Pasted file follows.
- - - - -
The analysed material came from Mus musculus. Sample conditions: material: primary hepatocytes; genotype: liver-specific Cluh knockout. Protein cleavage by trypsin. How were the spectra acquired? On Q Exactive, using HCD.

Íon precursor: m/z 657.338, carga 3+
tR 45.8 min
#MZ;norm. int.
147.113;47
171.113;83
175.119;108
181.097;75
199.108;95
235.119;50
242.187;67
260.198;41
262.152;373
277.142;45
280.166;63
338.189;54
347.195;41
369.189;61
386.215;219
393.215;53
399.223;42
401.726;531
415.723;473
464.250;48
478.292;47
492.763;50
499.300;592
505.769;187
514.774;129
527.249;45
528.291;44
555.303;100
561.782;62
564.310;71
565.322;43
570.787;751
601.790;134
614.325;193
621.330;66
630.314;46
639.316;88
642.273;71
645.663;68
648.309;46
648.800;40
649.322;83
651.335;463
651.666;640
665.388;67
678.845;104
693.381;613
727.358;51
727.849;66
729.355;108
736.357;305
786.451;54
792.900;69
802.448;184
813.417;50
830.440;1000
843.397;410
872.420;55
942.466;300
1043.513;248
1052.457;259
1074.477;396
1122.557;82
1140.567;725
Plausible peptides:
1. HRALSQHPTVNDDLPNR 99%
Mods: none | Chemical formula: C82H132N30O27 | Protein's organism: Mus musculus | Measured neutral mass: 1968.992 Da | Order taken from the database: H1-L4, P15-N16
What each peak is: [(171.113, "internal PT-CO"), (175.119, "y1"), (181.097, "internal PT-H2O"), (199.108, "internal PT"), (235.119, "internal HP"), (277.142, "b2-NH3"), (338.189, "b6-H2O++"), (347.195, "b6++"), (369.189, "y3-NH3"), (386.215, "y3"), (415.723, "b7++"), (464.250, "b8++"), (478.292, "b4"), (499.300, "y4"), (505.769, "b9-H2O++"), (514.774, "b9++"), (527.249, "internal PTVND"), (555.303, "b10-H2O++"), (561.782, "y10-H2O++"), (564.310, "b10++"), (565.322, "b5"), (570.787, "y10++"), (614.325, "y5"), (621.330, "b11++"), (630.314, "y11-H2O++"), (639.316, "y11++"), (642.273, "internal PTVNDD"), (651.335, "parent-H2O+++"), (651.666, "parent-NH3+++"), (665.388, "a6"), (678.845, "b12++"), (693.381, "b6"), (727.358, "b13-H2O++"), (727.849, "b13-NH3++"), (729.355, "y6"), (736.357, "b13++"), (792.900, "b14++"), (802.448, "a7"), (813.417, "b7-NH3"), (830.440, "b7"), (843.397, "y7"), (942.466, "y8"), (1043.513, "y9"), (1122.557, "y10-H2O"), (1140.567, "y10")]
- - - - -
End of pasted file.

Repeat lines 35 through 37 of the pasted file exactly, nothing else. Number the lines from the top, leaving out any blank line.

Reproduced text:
565.322;43
570.787;751
601.790;134